Are our sports be­ing run by robo­cops?

POST Newspapers - - Property -

For some­one born into a world with­out credit cards, mi­crowaves and tele­vi­sion, tran­si­tion into the realm of com­put­ers and the in­ter­net can be dif­fi­cult.

When I was young the moon might as well have been a bal­loon as some­thing to walk on.

I still like to go to the air­port with a ticket, and to be on first-name terms with my bank man­ager.

If I want to buy a pair of jeans, I want to try them on rather than risk buy­ing them on the in­ter­net.

If you’re old, it’s damn easy to be left grop­ing in the dark, par­tic­u­larly when IT also hit our sports.

En­ter the world of the sports sci­en­tist.

Be in no doubt, sports sci­en­tists are suf­fo­cat­ing our sports, par­tic­u­larly foot­ball and cricket.

I was at the Ea­gles last year for a few months, pri­mar­ily to do a bit of goal-kick­ing work with Jake Water­man.

On the first morn­ing, for­wards’ coach Jaymie Gra­ham told me their sports sci­en­tists had de­creed young Jake must never be al­lowed more than 30 shots on goal on any given day.

From that point on I knew that it was al­most point­less me be­ing there.

I had thou­sands of shots on goal dur­ing my ca­reer, over and above my nor­mal train­ing.

And in a 271-game ca­reer, plus 40-odd prac­tice matches, I missed only one game be­cause of a mus­cle-tear in­jury.

The Brayshaw broth­ers – An­gus, An­drew and Hamish – put them­selves through 100 x 100m sprints, one af­ter the other, on Christ­mas Day last year.

Which Melbourne, Dock­ers or West Coast sports sci­en­tists were across that?

We’ve had Robo­cop, the movie; now we have Crick­et­cop – the sports sci­ence cow­boys have got their lar­i­ats around cricket.

The re­sult is that when the first Test against In­dia be­gan on Thurs­day our fast bowlers – Mitchell Starc, Josh Ha­zle­wood and Pat Cum­mins – were all un­der­done.

Cricket Aus­tralia fell into the trap of rest­ing fast bowlers from Sh­effield Shield matches last week­end, when they would have been bet­ter off play­ing com­pet­i­tive cricket.

Since the team came back from its dis­as­trous se­ries against Pak­istan, Starc, Ha­zle­wood and Cum­mins have played some white-ball cricket, which is hardly the prepa­ra­tion for a Test match.

They all should have played in round five of the Shield sea­son.

This still would have en­abled them to have a five-day break be­fore the first Test against In­dia, as well as pro­vid­ing nec­es­sary prac­tice with the red ball in match con­di­tions.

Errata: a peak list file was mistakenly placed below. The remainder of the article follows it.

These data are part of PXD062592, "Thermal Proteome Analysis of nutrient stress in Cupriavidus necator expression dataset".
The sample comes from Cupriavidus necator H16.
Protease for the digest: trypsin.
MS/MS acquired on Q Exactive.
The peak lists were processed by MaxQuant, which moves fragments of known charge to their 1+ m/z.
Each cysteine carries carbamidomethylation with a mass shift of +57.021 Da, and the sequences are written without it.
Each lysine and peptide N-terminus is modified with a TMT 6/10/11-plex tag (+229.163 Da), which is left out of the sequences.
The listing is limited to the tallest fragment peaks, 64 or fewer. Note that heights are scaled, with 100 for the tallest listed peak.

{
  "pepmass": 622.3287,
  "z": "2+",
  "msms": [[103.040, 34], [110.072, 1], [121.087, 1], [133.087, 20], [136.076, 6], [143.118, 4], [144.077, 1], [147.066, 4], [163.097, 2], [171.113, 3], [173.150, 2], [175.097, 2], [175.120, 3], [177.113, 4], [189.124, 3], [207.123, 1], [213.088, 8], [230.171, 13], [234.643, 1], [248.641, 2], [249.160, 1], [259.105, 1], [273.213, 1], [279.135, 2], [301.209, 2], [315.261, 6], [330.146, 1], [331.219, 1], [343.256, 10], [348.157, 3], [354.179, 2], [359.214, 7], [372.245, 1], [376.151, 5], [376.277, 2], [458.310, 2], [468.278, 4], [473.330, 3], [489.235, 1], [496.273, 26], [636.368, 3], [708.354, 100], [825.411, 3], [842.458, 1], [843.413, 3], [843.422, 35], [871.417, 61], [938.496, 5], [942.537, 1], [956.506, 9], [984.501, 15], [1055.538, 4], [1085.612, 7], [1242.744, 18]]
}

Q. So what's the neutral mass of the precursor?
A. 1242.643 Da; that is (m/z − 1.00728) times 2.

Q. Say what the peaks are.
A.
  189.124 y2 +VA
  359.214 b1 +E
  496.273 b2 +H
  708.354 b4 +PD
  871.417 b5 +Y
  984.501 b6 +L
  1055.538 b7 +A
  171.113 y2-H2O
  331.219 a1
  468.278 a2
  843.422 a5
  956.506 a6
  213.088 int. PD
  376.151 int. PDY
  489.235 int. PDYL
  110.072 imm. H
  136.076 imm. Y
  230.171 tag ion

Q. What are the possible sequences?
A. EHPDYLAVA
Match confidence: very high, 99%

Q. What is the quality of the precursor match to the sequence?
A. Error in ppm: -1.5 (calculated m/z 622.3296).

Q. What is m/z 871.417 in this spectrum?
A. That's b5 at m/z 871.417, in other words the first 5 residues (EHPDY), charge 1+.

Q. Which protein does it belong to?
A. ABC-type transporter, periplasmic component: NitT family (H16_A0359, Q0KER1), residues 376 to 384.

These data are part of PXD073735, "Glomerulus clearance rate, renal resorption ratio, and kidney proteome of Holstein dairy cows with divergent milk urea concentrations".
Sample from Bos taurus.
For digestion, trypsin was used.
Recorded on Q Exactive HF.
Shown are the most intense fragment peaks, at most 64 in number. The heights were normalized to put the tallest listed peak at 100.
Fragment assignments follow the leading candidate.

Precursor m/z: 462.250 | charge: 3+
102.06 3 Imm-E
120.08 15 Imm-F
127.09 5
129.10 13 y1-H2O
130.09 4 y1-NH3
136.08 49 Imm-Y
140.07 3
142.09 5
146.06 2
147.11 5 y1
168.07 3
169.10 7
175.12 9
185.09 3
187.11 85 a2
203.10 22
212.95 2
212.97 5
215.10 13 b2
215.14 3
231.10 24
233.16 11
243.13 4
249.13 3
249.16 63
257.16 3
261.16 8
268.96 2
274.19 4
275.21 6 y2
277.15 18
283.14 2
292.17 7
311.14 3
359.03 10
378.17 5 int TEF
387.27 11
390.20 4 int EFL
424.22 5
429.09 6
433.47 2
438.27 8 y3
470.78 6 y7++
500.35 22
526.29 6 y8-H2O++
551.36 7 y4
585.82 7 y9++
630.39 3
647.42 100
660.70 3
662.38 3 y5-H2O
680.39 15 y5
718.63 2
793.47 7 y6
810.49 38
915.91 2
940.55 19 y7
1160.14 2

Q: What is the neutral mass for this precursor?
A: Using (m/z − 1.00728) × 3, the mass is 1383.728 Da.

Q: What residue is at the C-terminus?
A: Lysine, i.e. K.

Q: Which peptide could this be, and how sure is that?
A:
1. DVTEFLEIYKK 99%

It was im­be­cilic to rest them. My mind goes back to great fast bowlers like Den­nis Lillee, Jeff Thomson and Lenny Pas­coe.

There’s no way any of them would miss a Shield game to rest. All of them would see it as part of their prepa­ra­tion.

Thommo once told me all this sports-sci­ence stuff was bull­shit.

“We used to bowl in the nets for hours,” he said.

Spin­ners like Tony Lock, Richie Be­naud and Shane Warne also toiled long and hard to per­fect their craft.

Lockie said bowlers needed to send down 20 overs three times week at a tar­get with­out a bats­man to get “bowler fit”.

He would have strug­gled to run one lap around the WACA Ground with­out stop­ping, but he could bowl 30 overs un­changed in a match eas­ily – be­cause he was bowl­ing fit.

Be­naud also had two two- hour ses­sions over and above ev­ery­thing else, just to get his ac­cu­racy right and his bowl­ing fit­ness up to stan­dard.

Shane Warne didn’t be­come the mas­ter he was with­out bowl­ing 25 overs in his spare time on ev­ery other af­ter­noon .

Much of Warnie’s tute­lage was un­der the watch­ful eye of Terry Jen­ner, but most of that work­load was done over and above any other prac­tice he was do­ing.

Alan Davidson wrote: “I lived near Richie Be­naud and ev­ery Tues­day and Thurs­day af­ter­noon we went to the SCG and did two hours of tar­get prac­tice be­fore state train­ing.

“We prac­tised hard, un­til we could land the ball with the ac­cu­racy of shoot­ing a ri­fle.”

Wasim Akram also spoke about the ben­e­fits he got from do­ing work in the nets over and above his nor­mal train­ing regime.

The mi­cro­scopic mon­i­tor­ing of our Test crick­eters is bad enough, but it would seem the sports sci­ence boys have got their claws into junior cricket as well.

Christ Church Gram­mar all­rounder James Pike was due to play for his school against Wes­ley last week­end.

But be­cause he had been se­lected in the un­der-19 WA team to go to the east­ern states this week, he was stopped from play­ing.

I know full well what Christ Church coach Gra­ham Wood would say about all of that!

Junior coaches are now con­stantly mon­i­tor­ing the num­ber of balls be­ing al­lowed to be bowled by young­sters. It’s bunk to do that with kids.

More time should be spent on get­ting ac­tions right, while mak­ing cer­tain that any­body with a method that is dif­fer­ent (like a young Thommo) is al­lowed to de­velop nat­u­rally, par­tic­u­larly if he’s quick.

Noth­ing good will emerge from in­tro­duc­ing sports sci­en­tists at junior level, and I even won­der if it’s help­ing at all with the guys at Test level.

Our fast bowlers are still go­ing down like wooden milk bot­tles at a coun­try fair with one in­jury or an­other.

Maybe it’s time we just let them bowl.

Pace­man Mitchell Starc in ac­tion.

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